Patrick Mahomes mania grips Kansas City
Alex Rodriguez approached Randi Mahomes with a smile on his face and a joke to tell. This was 17 years ago. Randi’s son was a preschooler then. Just 5 years old. Closely cropped hair. Until a month or so ago, this was Rodriguez’s last memory of Patrick Mahomes.
Anyway, about the smile and the joke.
“You know,” Randi remembered Rodriguez saying. “People keep thinking this is my son.”
Rodriguez is a three-time MVP and is now a broadcaster for ESPN’s baseball coverage. That story Randi told was a flash across a 22-year career that included nearly 3,000 big-league games and dozens of kids through clubhouses, so you’ll excuse him if he did not immediately make the connection until a month or so ago.
Rodriguez played with Pat Mahomes, Patrick’s father, for the Texas Rangers in 2001. He called Pat one of his favorite teammates — “If anybody even threw near me, he would go hit someone on the other team,” Rodriguez joked — but he didn’t think much of his son until the calls started pouring in this fall.
“So everyone started to call me,” Rodriguez said. “I was like, ‘Oh my God, that’s crazy.’ I guess he kept mentioning my name. But I haven’t talked to anyone. You’re the first, other than ESPN.”
Mahomes has quickly become a star quarterback, not just for the Chiefs but across the league. In Kansas City, people keep asking how Mahomes will handle the new fame. They ask how he can be a leader of men at just 23, how he can earn the respect of older teammates with families, and the answers almost always include Rodriguez’s name.
Andy Reid, the coach whose blessing was required to trade up for Mahomes in last year’s draft, has mentioned Rodriguez a half-dozen times. Mahomes does it, too, as well as his father and mother and so many others close to him.
“I got to watch him a lot,” Mahomes said. “Just being in the batting cages, just hitting, him letting me take ground balls with him. Just to see how he worked.”
Full disclosure, my interest in this story was borne from skepticism. Mahomes’ father and Rodriguez only played one season together. How much of an impact could it have made?
Well, a big one.
Patrick Mahomes called Rodriguez his favorite player, and other than LaTroy Hawkins — his godfather, and close mentor — the athlete who left the biggest impression on him.
He wore Rodriguez’s No. 13 on every team he played on growing up, and one year for Halloween he went as a baseball player — with Rodriguez’s batting gloves, sunglasses and bat.
“He thought he was Alex,” Randi said.
The memories have come back to Rodriguez, too. How closely Patrick watched. How he would wait until offered to hit, and was always the first to pick up the balls. How he asked advanced questions for a kid his age, like how to hit with power to the opposite field, or why Rodriguez came in for extra work the day after hitting a home run.
“What I remember is what a great face he had,” Rodriguez said. “How thirsty he was, how respectful. What I mean by (great face), you always want someone who when they walk into the clubhouse they’re going to bring energy, leadership, a good feeling. He always had that good aura around him, just like his dad.”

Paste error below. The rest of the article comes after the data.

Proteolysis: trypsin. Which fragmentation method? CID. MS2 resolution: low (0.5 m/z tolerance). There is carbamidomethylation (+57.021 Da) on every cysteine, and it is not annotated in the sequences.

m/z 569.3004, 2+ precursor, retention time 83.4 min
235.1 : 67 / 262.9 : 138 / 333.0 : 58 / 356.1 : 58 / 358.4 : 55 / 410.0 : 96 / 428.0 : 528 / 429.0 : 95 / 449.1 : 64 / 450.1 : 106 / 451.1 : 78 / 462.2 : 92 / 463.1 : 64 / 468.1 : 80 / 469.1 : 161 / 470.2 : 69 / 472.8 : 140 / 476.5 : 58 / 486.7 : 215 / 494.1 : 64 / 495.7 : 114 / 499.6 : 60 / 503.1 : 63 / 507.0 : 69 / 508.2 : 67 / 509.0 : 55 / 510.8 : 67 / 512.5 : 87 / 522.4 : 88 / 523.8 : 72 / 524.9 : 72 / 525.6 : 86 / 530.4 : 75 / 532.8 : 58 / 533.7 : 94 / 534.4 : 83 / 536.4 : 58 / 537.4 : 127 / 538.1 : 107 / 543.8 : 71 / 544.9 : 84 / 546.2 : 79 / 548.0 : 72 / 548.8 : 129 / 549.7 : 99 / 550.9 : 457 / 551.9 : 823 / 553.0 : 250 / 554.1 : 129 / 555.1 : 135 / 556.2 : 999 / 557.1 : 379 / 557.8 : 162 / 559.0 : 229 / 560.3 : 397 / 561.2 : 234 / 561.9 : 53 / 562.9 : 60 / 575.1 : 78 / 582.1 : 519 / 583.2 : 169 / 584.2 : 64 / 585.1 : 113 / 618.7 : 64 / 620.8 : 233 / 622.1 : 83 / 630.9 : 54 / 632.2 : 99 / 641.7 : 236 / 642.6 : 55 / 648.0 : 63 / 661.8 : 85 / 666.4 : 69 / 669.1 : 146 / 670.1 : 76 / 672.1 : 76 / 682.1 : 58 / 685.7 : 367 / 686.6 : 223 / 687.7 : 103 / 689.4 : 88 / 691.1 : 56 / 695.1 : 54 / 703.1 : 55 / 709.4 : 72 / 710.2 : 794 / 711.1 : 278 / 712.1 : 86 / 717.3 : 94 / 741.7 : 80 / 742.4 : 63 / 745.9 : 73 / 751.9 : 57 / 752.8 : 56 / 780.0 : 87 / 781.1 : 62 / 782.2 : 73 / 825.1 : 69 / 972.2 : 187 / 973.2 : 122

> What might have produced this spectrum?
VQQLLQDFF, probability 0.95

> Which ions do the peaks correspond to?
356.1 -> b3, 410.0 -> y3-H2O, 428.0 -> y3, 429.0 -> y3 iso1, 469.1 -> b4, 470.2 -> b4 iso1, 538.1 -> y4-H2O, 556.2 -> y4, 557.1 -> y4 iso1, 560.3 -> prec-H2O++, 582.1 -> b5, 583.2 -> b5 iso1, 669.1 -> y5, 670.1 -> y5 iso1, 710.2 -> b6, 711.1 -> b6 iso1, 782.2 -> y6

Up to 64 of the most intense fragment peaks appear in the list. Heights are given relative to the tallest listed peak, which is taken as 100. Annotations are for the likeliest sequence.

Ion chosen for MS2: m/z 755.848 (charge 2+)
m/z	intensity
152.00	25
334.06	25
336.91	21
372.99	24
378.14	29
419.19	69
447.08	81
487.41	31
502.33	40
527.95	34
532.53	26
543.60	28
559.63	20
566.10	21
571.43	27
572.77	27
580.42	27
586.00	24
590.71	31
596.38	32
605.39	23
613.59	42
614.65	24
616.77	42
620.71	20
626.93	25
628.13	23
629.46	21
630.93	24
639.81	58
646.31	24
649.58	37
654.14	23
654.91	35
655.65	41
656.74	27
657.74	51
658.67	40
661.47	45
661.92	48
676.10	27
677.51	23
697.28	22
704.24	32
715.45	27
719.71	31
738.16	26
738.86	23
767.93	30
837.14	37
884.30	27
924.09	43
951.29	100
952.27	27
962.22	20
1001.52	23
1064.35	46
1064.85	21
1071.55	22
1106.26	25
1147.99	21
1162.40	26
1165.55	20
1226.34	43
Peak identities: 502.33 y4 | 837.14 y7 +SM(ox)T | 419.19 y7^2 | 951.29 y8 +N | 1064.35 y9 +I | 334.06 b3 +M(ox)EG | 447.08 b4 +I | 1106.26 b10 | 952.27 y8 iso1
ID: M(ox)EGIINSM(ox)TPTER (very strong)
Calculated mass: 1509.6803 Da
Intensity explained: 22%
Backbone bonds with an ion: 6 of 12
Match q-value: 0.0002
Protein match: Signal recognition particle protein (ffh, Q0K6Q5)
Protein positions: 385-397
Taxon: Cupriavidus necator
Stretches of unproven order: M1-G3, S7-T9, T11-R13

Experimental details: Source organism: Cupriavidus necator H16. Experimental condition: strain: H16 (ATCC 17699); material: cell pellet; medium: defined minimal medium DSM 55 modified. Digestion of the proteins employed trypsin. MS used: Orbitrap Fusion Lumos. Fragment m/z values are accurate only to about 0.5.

Rodriguez remembers telling Patrick an athlete is only as good as what he does after success, that you have to keep grinding to be great, and it’s something he probably told a bunch of kids over the years. Rodriguez never expected any of them to be big-leaguers, though he does laugh at the memory of telling Patrick there was no future in football.
“Your future is in baseball, that’s what I told him,” Rodriguez said, laughing. “I’m happy he didn’t listen to me then, so I’m not giving him any more advice.”
If Mahomes was obsessed with Rodriguez then, it was a familiar obsession. He called Rodriguez “dad’s friend,” and the bat he used at Halloween? Rodriguez signed it, with a personalized message, and Mahomes played with it as a toy.
Life moves fast, and all these years later Mahomes is beginning his own professional career. Those lessons spill out in so much of what he does. The moment hasn’t seemed too big for him, and maybe that’s because he was shagging fly balls before a World Series game when he was 5.
He’s diligent about saving mementos for teammates — handing Chiefs center Mitchell Schwartz the game ball after his 100th straight start, for instance — and maybe that’s because he saw similar gestures done for his father’s teammates.
He deflects questions about his own success by talking about his mistakes and framing his job as getting the ball to his teammates to make plays, and maybe that’s because he saw how so many baseball players did it.
This is nature and nurture both, then, a professional pitcher’s son grown into an outrageously talented quarterback with a temperament that’s somehow both appreciative and genuinely unimpressed by it all.
Rodriguez calls himself a Chiefs fan now. He and Patrick have messaged over social media. He wants to catch a game sometime, to see his old friend all grown up.
“Tell him I say hello,” Rodriguez said. “You have my number, so please give it to him.”